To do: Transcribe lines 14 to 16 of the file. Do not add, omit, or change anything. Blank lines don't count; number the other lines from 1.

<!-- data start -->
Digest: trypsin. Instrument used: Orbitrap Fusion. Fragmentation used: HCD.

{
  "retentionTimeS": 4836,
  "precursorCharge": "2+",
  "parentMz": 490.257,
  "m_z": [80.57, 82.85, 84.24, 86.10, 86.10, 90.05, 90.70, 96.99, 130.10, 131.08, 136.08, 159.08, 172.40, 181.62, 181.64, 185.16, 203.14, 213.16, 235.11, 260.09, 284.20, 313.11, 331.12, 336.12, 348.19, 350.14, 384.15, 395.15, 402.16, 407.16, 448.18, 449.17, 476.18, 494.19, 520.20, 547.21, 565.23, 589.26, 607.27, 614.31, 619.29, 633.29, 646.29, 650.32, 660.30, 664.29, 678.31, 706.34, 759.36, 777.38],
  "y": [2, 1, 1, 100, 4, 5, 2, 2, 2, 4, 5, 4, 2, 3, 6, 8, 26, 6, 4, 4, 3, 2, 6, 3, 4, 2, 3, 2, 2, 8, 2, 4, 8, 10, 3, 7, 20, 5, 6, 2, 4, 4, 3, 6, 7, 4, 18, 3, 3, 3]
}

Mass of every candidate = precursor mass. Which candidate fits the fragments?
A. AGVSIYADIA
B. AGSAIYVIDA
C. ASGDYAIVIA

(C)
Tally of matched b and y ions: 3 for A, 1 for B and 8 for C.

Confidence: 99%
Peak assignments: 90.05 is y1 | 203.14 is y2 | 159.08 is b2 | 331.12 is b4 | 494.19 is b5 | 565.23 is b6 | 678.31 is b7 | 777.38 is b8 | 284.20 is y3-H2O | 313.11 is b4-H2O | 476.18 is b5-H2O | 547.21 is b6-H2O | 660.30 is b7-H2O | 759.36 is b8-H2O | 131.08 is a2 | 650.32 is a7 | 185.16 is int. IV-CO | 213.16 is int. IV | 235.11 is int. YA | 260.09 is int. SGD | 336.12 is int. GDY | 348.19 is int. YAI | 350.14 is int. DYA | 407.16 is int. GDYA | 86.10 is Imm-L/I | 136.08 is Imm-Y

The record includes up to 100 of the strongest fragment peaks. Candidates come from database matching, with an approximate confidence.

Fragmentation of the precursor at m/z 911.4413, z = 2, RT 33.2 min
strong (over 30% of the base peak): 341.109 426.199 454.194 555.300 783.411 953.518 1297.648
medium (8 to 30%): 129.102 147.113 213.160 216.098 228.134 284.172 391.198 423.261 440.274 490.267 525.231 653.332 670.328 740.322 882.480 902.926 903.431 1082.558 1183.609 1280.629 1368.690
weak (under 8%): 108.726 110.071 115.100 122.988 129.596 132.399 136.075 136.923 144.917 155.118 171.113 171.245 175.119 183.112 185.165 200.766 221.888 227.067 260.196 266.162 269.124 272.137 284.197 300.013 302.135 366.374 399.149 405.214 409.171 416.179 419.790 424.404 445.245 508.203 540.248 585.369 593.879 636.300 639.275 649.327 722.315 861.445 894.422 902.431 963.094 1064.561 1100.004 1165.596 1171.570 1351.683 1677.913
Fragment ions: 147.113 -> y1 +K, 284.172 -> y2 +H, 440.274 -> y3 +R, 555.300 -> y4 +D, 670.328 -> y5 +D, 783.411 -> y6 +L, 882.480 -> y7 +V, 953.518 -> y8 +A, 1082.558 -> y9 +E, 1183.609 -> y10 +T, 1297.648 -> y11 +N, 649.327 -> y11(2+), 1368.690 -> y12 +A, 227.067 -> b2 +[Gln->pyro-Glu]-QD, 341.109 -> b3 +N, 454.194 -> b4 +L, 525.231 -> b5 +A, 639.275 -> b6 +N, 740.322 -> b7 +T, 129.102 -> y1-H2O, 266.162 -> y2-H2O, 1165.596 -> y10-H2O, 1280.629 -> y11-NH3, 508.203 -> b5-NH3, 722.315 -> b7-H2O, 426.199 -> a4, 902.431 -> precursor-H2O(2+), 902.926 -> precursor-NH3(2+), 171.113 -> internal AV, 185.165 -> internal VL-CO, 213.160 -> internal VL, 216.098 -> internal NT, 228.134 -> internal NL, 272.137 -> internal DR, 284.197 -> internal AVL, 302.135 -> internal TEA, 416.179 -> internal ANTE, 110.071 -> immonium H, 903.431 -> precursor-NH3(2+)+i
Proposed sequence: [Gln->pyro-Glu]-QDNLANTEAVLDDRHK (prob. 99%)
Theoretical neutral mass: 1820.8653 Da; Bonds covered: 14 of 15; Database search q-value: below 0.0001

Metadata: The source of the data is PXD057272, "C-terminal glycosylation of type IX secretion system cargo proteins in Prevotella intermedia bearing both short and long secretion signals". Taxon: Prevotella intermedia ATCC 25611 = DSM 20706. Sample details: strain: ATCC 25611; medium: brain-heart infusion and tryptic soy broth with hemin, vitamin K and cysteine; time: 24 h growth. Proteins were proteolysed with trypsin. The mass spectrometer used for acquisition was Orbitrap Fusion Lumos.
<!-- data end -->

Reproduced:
Tally of matched b and y ions: 3 for A, 1 for B and 8 for C.

Confidence: 99%
Peak assignments: 90.05 is y1 | 203.14 is y2 | 159.08 is b2 | 331.12 is b4 | 494.19 is b5 | 565.23 is b6 | 678.31 is b7 | 777.38 is b8 | 284.20 is y3-H2O | 313.11 is b4-H2O | 476.18 is b5-H2O | 547.21 is b6-H2O | 660.30 is b7-H2O | 759.36 is b8-H2O | 131.08 is a2 | 650.32 is a7 | 185.16 is int. IV-CO | 213.16 is int. IV | 235.11 is int. YA | 260.09 is int. SGD | 336.12 is int. GDY | 348.19 is int. YAI | 350.14 is int. DYA | 407.16 is int. GDYA | 86.10 is Imm-L/I | 136.08 is Imm-Y